The CIPD response focuses on the role of employers in helping to halve the disability employment gap and provide more effective support for people with disabilities and health conditions to access and remain in work.

In December 2016, HM Treasury and the Department for Work and Pensions launched a consultation seeking views on creating a single financial guidance body to replace the Money Advice Service, the Pensions Advisory Service and Pension Wise.

Our response suggests that any new guidance body works closely with employers to promote good financial well-being in the workplace.

On 26 October 2016, the Business, Energy and Industrial Strategy Select Committee launched an inquiry into the future world of work, focussing on the rapidly changing nature of work, and the status and rights of agency workers, the self-employed, and those working in the 'gig' economy.


In April 2016 the RSA Inclusive Growth Commission launched an open call for evidence to inform its recommendations on how places can create more resilient, dynamic and inclusive local economies. The main themes are economy, place and governance. 

The Commission has been designed to understand and identify practical ways to make local economies across the UK more economically inclusive and prosperous. 

On 13 October 2016 John Cridland CBE launched a consultation on the State Pension Age. The consultation looks at the key drivers of State Pension age like life expectancy, geographic location and occupation.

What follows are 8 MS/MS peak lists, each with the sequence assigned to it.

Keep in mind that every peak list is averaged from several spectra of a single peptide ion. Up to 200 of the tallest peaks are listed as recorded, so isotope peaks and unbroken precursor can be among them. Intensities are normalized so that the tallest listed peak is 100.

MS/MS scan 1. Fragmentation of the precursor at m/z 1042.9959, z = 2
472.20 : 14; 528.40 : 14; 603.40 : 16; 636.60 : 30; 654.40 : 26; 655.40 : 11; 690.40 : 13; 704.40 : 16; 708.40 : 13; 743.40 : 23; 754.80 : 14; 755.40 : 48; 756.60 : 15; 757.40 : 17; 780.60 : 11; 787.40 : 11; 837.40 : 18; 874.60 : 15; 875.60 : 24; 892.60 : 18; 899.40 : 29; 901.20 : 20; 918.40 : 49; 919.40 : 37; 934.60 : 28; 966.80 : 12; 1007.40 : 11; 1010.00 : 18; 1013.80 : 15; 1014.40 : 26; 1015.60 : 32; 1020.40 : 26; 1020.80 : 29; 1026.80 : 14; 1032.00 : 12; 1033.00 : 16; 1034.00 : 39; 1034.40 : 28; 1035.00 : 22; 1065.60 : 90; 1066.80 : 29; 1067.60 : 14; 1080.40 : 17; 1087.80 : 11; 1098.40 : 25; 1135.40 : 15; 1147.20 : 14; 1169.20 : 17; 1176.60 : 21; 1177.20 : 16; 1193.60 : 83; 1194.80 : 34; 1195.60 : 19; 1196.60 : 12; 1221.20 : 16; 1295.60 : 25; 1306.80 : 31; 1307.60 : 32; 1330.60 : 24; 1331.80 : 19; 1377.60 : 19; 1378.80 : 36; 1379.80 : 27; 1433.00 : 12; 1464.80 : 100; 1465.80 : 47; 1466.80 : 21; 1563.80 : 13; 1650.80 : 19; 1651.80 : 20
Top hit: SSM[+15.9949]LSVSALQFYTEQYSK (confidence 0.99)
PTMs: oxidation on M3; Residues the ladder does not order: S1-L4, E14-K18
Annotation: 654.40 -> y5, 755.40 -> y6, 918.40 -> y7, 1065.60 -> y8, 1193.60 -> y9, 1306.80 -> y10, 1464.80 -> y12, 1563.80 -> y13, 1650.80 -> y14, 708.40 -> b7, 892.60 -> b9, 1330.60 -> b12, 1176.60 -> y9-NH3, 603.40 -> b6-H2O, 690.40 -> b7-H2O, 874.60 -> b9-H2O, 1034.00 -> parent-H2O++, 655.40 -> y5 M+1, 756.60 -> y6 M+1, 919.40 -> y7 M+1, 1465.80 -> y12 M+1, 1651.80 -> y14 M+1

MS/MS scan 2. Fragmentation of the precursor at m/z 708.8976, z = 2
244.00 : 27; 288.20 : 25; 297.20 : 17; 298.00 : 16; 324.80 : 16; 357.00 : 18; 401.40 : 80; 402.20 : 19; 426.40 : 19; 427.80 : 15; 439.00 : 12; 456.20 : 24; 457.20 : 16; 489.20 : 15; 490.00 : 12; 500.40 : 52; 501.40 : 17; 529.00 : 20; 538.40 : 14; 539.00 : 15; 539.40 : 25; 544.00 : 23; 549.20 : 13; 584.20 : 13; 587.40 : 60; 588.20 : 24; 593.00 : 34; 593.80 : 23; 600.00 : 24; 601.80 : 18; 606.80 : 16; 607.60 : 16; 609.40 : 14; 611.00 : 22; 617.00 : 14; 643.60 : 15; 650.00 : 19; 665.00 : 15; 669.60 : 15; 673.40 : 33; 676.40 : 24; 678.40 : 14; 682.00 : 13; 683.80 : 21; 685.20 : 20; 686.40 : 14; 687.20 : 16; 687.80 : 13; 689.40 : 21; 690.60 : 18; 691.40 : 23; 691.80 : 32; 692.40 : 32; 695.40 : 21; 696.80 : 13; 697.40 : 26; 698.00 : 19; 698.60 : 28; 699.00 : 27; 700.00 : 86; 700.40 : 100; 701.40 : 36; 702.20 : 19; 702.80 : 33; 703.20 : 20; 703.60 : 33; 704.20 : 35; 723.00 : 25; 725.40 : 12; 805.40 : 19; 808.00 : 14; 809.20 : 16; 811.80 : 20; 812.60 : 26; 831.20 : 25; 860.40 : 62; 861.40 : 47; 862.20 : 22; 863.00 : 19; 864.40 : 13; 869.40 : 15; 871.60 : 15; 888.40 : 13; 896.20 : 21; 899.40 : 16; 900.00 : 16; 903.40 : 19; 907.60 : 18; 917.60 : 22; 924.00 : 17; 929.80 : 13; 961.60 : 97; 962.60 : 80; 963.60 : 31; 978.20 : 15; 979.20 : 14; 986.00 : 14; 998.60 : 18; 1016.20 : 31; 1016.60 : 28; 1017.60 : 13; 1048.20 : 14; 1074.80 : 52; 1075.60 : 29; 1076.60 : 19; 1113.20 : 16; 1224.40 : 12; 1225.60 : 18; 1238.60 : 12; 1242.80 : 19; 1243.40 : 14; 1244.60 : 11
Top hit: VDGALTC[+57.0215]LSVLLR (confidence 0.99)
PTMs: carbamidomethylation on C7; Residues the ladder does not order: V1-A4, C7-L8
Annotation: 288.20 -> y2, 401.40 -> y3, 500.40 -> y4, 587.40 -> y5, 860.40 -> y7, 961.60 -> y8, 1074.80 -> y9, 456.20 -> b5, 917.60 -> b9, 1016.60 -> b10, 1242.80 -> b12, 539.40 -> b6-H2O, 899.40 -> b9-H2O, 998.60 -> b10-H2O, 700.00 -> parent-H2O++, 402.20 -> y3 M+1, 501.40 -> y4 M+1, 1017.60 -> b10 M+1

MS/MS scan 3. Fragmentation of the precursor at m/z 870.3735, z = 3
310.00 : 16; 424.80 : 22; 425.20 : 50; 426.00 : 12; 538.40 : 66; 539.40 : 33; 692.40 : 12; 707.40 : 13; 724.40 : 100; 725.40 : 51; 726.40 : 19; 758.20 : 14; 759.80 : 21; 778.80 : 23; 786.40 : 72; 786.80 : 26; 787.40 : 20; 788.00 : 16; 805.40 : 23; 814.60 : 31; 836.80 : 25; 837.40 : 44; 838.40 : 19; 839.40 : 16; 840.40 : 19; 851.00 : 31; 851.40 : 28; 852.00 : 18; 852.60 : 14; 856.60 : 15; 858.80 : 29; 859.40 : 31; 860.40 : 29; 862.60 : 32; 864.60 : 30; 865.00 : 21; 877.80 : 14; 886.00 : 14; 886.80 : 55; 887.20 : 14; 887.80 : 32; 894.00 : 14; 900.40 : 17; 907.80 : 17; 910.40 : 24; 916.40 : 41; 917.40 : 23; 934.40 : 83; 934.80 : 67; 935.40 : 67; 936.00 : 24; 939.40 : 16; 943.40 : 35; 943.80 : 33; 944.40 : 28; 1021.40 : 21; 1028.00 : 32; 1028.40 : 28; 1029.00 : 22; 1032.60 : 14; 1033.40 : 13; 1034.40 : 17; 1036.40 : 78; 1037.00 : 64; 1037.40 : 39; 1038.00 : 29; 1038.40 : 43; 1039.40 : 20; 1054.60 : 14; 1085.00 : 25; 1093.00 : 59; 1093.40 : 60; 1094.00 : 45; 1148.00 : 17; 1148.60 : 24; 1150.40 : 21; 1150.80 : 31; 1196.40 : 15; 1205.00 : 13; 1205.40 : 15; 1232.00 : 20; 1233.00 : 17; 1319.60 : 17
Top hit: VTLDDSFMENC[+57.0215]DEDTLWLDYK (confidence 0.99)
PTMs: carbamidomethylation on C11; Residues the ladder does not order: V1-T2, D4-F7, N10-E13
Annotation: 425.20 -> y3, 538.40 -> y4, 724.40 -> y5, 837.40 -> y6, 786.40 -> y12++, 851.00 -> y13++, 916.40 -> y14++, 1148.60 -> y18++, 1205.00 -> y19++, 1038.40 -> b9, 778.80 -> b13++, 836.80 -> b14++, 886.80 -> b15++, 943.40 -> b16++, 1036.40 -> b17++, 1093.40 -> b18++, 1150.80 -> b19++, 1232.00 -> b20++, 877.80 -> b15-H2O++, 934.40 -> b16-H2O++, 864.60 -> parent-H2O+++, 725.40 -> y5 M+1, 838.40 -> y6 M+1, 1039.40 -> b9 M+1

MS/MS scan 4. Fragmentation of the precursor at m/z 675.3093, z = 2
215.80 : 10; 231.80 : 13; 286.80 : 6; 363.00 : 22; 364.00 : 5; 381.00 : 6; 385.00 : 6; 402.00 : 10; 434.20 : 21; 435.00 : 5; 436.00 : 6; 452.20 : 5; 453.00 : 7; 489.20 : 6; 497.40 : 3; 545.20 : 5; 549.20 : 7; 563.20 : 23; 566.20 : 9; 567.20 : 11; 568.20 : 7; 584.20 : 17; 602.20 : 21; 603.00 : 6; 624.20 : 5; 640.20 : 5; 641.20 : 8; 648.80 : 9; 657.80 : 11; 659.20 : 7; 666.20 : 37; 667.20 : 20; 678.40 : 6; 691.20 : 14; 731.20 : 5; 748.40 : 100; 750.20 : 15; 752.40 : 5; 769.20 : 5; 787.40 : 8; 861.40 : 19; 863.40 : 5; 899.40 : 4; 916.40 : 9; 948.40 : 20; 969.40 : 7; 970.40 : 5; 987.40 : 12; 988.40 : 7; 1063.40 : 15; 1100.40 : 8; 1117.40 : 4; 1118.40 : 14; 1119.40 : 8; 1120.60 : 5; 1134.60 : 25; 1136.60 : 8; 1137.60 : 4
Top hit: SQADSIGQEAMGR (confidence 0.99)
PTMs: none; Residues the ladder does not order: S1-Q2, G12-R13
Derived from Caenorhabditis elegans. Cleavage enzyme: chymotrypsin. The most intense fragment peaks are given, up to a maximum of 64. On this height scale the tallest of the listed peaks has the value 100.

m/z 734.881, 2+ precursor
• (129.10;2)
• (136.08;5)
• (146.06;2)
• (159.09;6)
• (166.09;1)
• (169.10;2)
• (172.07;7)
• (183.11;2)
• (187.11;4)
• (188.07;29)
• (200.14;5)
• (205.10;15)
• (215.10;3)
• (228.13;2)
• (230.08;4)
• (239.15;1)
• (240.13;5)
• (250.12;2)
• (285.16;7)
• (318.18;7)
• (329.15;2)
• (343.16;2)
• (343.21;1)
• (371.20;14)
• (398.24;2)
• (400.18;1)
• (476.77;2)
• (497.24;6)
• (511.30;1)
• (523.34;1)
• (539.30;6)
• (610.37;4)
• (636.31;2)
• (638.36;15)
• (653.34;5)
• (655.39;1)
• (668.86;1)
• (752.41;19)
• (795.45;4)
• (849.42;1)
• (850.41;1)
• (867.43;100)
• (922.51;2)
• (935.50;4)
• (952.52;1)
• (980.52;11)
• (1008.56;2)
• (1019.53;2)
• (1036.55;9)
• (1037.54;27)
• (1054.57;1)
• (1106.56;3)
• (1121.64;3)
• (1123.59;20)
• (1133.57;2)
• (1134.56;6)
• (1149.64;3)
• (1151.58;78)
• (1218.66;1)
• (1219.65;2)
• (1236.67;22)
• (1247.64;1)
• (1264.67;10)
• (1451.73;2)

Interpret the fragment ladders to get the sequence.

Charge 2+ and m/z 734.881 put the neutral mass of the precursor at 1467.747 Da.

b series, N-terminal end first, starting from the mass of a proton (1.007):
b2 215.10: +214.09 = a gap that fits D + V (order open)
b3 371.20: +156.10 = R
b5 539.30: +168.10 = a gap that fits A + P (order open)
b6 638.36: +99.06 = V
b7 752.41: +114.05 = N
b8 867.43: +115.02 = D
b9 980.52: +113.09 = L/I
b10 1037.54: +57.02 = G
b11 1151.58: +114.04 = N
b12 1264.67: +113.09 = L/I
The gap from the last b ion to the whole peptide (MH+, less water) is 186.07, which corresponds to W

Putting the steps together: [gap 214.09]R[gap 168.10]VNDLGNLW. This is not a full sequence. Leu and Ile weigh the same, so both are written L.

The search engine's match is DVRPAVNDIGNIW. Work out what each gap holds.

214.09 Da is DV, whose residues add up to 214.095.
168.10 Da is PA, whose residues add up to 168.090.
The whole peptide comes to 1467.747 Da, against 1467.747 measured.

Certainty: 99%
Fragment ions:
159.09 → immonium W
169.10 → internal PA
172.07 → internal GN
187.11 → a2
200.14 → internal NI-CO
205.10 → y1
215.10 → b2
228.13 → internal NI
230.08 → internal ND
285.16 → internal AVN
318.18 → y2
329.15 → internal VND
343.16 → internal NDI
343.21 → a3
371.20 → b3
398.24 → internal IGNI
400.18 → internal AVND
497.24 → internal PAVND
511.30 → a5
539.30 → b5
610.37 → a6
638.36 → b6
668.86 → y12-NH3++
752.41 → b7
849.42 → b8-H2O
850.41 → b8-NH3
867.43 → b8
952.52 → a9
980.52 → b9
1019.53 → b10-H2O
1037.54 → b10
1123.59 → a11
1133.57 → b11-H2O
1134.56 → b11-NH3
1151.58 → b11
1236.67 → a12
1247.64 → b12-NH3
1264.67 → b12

It also asks about the challenges faced by those who rely most on the State Pension and are therefore most likely to be affected by any future changes. These groups include carers, people with poor health or disability in later life, the self-employed, women and ethnic minorities. 

The consultation was launched to gather views on the interim report published by Mr Cridland, which considers different options for what retirement might look like beyond 2028, taking into account changes in life expectancy and wider changes in society. 

On 16 September 2016, the House of Commons’ Business, Energy and Industrial Strategy Select Committee opened its inquiry into corporate governance. The focus of the inquiry was on executive pay, directors’ duties and the composition of boardrooms, including worker representation and gender balance in executive positions.

The inquiry was launched because of the high-profile failings highlighted by the Committee’s recent inquiries into BHS and Sports Direct, and in the wake of commitments from the Prime Minister to overhaul corporate governance.

The pension flexibilities introduced in April 2015 offered savers the ability to access their pension savings early, once they were over the age of 55, as best suited their needs. These changes meant that consumers had a wider range of options to consider once they reached retirement.

To support savers with high quality, affordable financial advice, therefore, the Government announced during the 2016 Budget that it would open a consultation on introducing a Pensions Advice Allowance. This would allow consumers to take £500 tax free from their defined contribution pension to redeem against the cost of financial advice.

This consultations set out the Government’s preferred design for this allowance, inviting comments on the design and outstanding policy questions.